Wednesday, May 7, 2008

Reminder of TX v. Johnson

This week, a student has been considering filing a lawsuit against a teacher who placed his Mexican flag in the trash can on Cinco de Mayo. Facts seem to be a little wishy washy on both sides due to the student's lack of proficiency in Engilsh, but none the less his flag was physically placed into a garbage can by his p.e. teacher on a very special day. The teacher claims it was for school safety because of racial tension on campus and that he had no where else to place it. Yet again, we're back to our good 'ol list of cases that Mr. Silton has given us. Should different laws apply on school grounds? Or does high school violence give enough of a cause to limit carrying a flag around campus on a holiday, and therefore allow this teacher to take away his flag?

I know TX v. Johnson had to do with United States flag burning, but if we can't burn a flag, are we allowed to throw it away? To me, it seems like the same meaning in slightly different form. Yes, burning the flag is slightly more dramatic, but throwing it out is equally degrading to the meaning. Similarly, in a country built on freedom of almost anything possible and respecting the differences between people, should we be able to degrade OTHER flags in a country built upon citizens from all over the world?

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Tuesday, May 6, 2008

College Drug Bust

About 100 people, 75 of which were students, were arrested in an undercover drug sting at San Diego State University today. This investigation was initiated by campus police after a student's fatal overdose a year ago. Officials claim to have confiscated more than $100,000 worth of drugs in "Operation Sudden Fall," including four pounds of cocaine, 50 pounds of marijuana and 350 ecstasy pills. They also took one shotgun, three semiautomatic pistols and $60,000. Among those arrested were students majoring in homeland security and in criminal justice, one even worked under campus police as a student community service officer. In addition to facing criminal charges, the students are also suspended from SDSU and have been evicted from their housing. How could colleges prevent these kind of "mid-level distributors" who sell more than someone might buy for personal use? Should colleges take these extreme measures in order to limit their students' drug use? Was this an appropriate way to handle the situation?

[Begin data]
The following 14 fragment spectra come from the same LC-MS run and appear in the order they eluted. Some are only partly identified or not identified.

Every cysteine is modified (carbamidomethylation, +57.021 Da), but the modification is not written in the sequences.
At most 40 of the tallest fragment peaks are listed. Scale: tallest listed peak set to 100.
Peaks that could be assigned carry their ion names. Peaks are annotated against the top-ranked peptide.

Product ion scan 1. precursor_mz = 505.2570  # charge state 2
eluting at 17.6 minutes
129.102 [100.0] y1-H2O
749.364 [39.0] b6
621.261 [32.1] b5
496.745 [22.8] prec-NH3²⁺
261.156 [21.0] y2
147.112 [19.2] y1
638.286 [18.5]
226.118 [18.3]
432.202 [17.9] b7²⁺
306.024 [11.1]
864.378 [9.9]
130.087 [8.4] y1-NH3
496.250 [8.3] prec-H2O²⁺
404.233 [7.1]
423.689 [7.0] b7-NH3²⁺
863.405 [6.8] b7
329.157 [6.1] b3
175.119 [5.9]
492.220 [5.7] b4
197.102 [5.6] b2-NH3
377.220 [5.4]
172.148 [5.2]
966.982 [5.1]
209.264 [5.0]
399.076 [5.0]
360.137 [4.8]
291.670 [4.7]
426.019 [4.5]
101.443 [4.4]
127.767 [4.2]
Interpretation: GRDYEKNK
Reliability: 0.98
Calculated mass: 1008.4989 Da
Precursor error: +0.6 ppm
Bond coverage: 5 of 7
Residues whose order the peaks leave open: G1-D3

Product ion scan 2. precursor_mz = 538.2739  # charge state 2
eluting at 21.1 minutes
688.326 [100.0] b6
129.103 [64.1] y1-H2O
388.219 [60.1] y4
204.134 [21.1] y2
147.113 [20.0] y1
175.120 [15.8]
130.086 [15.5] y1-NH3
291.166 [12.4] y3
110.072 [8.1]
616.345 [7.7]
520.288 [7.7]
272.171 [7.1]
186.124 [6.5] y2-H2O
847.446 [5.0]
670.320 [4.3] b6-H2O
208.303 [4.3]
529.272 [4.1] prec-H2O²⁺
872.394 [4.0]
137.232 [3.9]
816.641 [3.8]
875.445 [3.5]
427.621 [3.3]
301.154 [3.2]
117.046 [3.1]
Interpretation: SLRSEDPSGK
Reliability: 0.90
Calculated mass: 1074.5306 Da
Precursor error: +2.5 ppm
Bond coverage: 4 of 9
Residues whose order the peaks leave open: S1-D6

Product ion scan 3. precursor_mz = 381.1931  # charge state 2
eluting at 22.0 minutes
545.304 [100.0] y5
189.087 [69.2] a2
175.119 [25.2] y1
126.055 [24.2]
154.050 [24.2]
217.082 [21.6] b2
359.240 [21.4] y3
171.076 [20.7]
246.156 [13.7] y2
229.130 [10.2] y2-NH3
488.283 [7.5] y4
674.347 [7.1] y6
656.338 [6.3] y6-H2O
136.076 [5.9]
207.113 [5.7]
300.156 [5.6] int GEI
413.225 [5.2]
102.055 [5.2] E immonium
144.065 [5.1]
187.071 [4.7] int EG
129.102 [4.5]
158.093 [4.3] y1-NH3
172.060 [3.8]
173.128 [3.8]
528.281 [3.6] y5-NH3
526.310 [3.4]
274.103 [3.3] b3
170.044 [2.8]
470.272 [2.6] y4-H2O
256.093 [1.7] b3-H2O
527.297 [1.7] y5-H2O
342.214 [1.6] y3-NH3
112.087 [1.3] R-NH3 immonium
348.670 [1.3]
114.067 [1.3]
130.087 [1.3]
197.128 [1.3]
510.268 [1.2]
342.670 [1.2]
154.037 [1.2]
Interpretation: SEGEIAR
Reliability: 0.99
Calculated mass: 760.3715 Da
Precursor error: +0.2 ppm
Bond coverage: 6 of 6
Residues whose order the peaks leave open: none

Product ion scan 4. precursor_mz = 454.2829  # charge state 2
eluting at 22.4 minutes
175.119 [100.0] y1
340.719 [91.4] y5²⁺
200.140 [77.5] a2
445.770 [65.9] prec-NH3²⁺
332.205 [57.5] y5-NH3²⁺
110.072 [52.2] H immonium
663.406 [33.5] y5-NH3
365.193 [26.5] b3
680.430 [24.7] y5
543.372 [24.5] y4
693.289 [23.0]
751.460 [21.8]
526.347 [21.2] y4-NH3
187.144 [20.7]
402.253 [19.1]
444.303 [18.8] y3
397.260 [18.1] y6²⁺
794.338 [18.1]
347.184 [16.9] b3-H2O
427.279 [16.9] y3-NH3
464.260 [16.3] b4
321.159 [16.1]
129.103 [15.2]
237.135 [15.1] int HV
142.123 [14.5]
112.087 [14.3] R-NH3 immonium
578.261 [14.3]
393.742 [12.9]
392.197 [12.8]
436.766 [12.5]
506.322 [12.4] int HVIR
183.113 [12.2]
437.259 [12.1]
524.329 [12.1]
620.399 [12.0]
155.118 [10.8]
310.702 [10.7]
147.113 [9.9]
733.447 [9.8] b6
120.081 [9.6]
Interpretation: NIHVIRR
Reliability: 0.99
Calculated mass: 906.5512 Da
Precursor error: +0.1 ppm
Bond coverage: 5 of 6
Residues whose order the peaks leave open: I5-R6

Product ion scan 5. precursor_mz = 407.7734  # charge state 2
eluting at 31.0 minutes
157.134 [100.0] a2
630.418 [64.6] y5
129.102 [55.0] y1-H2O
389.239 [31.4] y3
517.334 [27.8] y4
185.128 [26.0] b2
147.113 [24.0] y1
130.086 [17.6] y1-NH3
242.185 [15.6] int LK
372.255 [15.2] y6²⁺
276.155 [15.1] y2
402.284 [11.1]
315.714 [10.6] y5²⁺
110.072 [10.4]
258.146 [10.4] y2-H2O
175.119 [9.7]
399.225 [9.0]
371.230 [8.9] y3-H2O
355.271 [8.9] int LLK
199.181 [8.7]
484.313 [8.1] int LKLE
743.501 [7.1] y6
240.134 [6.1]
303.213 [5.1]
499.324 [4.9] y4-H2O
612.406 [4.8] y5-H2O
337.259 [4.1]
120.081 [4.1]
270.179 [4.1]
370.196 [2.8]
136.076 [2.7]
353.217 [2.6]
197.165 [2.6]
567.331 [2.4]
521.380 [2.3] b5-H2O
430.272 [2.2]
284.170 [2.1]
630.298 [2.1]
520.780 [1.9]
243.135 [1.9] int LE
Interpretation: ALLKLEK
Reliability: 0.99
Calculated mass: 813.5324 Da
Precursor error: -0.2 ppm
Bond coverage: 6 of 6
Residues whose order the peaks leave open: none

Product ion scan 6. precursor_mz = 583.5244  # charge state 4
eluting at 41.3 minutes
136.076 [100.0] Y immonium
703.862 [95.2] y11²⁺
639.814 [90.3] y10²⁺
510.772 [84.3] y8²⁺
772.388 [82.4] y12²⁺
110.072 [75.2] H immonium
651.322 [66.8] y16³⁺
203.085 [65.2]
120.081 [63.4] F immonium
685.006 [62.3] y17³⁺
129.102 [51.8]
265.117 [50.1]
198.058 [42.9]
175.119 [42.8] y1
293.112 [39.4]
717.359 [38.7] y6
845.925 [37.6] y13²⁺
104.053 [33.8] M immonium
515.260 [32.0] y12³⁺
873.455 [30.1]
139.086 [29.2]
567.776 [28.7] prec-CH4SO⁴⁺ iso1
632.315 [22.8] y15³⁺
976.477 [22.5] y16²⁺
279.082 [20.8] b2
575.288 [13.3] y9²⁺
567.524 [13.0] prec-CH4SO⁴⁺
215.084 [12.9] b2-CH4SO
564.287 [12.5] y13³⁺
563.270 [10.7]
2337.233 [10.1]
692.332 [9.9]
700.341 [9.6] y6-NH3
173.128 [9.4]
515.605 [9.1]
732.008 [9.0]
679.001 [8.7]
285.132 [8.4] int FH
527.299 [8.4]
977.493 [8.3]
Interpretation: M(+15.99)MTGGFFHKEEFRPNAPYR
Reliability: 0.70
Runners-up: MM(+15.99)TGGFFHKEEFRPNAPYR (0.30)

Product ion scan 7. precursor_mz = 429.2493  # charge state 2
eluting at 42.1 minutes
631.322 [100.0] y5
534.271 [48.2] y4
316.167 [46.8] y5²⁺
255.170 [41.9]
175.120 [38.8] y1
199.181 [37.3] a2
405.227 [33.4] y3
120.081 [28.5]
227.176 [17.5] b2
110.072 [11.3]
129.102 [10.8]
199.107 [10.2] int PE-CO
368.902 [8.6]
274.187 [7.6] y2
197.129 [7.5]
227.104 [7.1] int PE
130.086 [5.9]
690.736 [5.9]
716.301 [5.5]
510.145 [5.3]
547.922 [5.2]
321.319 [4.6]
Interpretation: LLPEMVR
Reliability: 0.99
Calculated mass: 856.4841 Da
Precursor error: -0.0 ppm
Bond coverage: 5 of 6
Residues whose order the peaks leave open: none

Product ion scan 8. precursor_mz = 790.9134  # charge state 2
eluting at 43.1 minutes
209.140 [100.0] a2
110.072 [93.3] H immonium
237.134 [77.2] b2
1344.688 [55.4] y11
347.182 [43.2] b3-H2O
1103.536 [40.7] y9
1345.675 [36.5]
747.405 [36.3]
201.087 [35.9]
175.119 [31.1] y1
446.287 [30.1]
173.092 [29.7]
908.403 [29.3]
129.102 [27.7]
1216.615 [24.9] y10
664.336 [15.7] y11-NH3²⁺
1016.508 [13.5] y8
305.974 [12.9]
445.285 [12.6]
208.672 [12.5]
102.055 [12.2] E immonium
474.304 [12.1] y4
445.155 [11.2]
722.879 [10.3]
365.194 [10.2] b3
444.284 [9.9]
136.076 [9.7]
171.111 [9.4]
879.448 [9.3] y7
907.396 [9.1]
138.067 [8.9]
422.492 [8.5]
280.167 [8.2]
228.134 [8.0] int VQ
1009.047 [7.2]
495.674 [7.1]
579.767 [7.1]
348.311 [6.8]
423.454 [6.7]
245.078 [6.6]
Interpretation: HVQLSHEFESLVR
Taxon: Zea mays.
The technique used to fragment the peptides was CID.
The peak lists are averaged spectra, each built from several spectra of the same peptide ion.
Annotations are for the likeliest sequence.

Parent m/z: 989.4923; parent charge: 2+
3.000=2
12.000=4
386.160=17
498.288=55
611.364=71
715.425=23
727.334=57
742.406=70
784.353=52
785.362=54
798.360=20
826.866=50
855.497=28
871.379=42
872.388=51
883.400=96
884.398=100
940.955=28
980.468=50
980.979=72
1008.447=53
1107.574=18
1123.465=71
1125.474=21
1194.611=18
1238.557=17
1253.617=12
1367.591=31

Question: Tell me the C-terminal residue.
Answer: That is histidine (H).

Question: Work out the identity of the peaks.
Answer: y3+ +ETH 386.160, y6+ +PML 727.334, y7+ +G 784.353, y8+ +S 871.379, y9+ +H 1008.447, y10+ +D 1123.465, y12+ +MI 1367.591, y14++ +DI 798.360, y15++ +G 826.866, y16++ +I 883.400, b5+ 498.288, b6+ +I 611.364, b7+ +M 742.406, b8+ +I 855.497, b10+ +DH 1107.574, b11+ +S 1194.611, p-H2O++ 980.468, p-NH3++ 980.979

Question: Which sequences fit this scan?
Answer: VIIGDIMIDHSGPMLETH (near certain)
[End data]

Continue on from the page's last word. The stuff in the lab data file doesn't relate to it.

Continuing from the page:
Drunken Pirate Loses Her Teaching Credential

Miss Stacy Snyder, who is 27, has lost her teaching credential from Millersville University because the administration caught wind of drunken pictures of herself on Myspace. She will not be able to get her credential now because of a picture of her in a pirate hat drinking from a Goodbar Cup with a caption that reads "drunken pirate" and her favorite activity was listed as "dancing like an a**hole." The University also said that she would not have received it anyways because she had "unsatisfactory performance" and "unprofessional behaviour." Her father, however, claims that, "I don't think its fair...She could have been a good teacher."
Does her behaviour really warrant a withdrawl of her teaching credential? Becoming a teacher includes making changes in your life so that you become a role model and do not encourage questionable behaviour.She was young, however, and had not graduated yet, so is this an extreme example? Lots of college students have pictures of themselves partying on myspace, so was it just bad luck that she got caught? How justified is the school's reaction?

Monday, May 5, 2008

True-Life: What To Do About Criminal Pirates

Like the stories of pirate-hood in Pirates of the Carribean, recent boaters in the Atlantic have come upon violent men with money symbols in their eyes. Recently, Colin Darch was faced with such a problem. "With boats on each flank and almost 20 pirates armed with AK-47s, he and his five crew members would not escape. The pirates rushed aboard, firing their weapons into the air and ordering the crew to lie down". This mariner and his crew were quite lucky, it only took them six weeks to come up with $700,000. Unlike the 1700s, these modern-day pirates are now holding men for ransoms as large as 1.2 million dollars for a small crew. Maybe it's just me, but I always thought that this pirate idea was a crime of 3 centuries ago when people still believed the world was flat and had an end! Little did I know, the navy has been monitoring the waters off the East Coast of Africa for the five past years because of the increase in such water-crime. "The Navy works with France, the Netherlands, Britain and Pakistan in what is known as Combined Task Force 150, a maritime coalition that has taken on additional anti-piracy roles around Somalia" and keeps a warship present! Especially living where we're blessed to live, it's funny to think that such primitive ways of life still exist at all. Maybe I live in some cardboard box, but who knew Johnny Depp could have actually done a true-life interview to get to the core of his gold-loving, boat-taking character over the past two years. How else should the U.S. be involved in this open water crime? Or should we be involved at all when we have a war-focus elsewhere?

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